By Helen Briggs
BBC News science reporter
The British moth population is in rapid decline, according to the most comprehensive study of its kind.
A report by Butterfly Conservation says the number of common moths has fallen by a third since 1968.
This has serious implications for animals such as birds and bats which feed on moths, says the UK charity.
It also raises concerns about the state of Britain's natural heritage since moths are an important indicator of biodiversity.
"It's very bad news indeed," said study author Richard Fox. "Moths are a huge group; they are a really significant part of our biodiversity.
"If we are finding these declines amongst such a major group as the moths, then it is a very, very clear signal that British biodiversity as a whole is suffering similar rates of decline."
The Butterfly Conservation report focussed on Britain's larger moths - 337 species that are regularly captured and studied at hundreds of sites across the UK.
Much of the data came from a nationwide network of moth traps maintained since 1968 by the scientific institute Rothamsted Research.
The report found that:
Scientists have yet to pinpoint why moth numbers are falling so rapidly; but they say habitat destruction, pesticides, pollution and climate change are the main suspects.
- The number of larger moths in Britain has decreased by 32% since 1968
- Two-thirds of the 337 moth species studied showed a decreasing population trend over 35 years
- More species have declined in southern Britain (75%) than in northern Britain (55%)
- Under the international (IUCN) criteria, 71 species (21%) of these common moths are threatened.
"Whatever is causing the declines must be something that is affecting the whole of our country," said Richard Fox.
"They are not subtle things that are affecting a few rare species; these are big scale changes and they are obviously going to need big scale changes to reverse them."
Climate change is likely to be having an impact on moths, he said, since temperature governed the lives of many insects.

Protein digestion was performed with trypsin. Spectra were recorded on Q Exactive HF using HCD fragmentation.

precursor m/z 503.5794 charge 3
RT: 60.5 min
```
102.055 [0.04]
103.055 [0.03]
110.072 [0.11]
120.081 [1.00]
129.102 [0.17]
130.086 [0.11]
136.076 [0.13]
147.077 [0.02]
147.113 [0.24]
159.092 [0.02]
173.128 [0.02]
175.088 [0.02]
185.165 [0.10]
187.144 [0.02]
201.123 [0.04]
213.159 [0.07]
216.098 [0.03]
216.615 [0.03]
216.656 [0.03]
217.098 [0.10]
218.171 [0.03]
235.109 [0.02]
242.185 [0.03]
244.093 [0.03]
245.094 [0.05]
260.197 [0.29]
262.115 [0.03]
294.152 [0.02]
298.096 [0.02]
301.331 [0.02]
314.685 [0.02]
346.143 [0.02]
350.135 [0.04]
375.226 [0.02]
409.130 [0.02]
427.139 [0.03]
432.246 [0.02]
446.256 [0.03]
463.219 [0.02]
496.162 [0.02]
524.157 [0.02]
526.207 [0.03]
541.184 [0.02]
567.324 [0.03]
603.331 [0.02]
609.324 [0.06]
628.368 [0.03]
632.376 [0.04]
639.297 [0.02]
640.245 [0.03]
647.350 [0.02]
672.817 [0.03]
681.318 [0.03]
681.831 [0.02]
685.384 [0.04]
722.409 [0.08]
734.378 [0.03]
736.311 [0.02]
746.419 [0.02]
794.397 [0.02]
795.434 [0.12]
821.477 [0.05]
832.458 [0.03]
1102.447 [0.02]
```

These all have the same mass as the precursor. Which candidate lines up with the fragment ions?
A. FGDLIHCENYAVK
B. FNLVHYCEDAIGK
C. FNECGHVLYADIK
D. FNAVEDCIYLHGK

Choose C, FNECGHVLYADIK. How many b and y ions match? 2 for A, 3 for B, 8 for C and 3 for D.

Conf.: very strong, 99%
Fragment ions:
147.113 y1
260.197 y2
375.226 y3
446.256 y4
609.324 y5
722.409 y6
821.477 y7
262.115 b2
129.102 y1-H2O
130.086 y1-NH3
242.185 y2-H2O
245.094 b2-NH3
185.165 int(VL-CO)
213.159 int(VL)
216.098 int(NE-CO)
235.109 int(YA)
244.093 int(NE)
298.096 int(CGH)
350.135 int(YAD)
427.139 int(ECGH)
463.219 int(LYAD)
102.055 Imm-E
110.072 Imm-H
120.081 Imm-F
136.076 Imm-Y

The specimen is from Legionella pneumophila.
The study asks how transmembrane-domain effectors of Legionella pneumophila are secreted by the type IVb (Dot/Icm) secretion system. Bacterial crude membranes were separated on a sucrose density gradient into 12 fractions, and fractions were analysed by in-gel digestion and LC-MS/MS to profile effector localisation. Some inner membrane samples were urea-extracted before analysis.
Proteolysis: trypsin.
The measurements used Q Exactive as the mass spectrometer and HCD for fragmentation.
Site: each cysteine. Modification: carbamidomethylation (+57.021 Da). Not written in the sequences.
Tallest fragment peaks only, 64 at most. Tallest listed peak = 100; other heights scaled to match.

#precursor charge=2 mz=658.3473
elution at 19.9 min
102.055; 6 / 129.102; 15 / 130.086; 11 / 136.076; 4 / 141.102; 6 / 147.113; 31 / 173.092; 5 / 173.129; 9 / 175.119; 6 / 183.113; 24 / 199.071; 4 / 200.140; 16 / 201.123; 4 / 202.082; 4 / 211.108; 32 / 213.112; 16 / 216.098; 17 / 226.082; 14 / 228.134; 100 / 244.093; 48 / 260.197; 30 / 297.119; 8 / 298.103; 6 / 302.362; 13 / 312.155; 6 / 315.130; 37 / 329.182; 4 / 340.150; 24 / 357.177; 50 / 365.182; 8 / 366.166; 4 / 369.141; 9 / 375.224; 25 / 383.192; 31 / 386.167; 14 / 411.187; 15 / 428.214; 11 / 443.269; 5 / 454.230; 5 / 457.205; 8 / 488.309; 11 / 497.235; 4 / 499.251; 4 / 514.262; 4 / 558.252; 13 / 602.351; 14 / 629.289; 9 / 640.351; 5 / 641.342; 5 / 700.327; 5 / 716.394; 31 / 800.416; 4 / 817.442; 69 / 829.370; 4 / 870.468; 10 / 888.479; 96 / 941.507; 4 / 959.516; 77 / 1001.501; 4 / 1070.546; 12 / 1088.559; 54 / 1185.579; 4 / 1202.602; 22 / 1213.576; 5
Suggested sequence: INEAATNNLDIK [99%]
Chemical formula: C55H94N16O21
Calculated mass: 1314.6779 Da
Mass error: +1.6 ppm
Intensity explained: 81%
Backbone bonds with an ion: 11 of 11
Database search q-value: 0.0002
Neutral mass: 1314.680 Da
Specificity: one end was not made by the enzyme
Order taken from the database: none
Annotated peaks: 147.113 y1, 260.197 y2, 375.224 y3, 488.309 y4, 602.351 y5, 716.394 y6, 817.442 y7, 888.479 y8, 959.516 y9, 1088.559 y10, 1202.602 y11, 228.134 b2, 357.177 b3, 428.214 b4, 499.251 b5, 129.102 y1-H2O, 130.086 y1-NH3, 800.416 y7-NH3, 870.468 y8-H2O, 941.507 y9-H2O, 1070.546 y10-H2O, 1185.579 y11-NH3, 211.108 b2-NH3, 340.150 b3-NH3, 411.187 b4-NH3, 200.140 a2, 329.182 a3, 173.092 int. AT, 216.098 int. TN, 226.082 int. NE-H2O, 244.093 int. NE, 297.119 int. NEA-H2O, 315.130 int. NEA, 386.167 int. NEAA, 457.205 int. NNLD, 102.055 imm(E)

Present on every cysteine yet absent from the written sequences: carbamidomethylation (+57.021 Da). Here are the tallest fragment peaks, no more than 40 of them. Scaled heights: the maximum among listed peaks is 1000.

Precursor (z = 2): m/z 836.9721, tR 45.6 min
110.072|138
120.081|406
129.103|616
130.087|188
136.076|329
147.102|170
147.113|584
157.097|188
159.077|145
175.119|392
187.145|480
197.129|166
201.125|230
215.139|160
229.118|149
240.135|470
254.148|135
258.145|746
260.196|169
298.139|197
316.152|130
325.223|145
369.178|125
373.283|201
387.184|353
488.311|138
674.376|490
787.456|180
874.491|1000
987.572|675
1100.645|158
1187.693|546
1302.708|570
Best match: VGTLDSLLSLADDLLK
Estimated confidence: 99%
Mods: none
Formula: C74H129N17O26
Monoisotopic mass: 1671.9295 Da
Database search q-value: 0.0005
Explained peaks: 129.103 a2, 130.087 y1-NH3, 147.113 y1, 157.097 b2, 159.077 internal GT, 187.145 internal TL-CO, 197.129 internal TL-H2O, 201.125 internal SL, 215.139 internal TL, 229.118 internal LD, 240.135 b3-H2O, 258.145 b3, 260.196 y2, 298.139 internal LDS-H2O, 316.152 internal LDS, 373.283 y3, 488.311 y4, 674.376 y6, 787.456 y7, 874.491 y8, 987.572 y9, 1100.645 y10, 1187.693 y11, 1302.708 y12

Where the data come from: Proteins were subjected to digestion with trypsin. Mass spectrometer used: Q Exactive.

"Even though we don't have the evidence that we would like yet, I have no doubt that climate change will be affecting many of these species," he told the BBC News website.
Dr Martin Warren, chief executive of Butterfly Conservation, said the data was highly significant because it was the first to show how widespread the decline was in insects.
"If other insects are declining at the same rate - and we have no evidence to believe any different - then we are really going through a big biodiversity crisis, and we've only just seen the tip of the iceberg," he said.
He added there needed to be a change in government policy to provide better resources for conservation in the town and countryside.
"The fact that it's on-going is very worrying so there's a huge amount of work to be done to conserve biodiversity."
Butterfly Conservation's president Sir David Attenborough said he hoped the report would spur a concerted action to save moths, not just for themselves, but for the many species that depended on them and shared their habitat.
"Nobody else can provide the continuity of observations and records of moths and butterflies compared with what's been done in Britain," he told the BBC News website.
"And it's that look back to see what the trends have been which enables us to see what's likely going to happen in the next few years."
Images courtesy of Butterfly Conservation.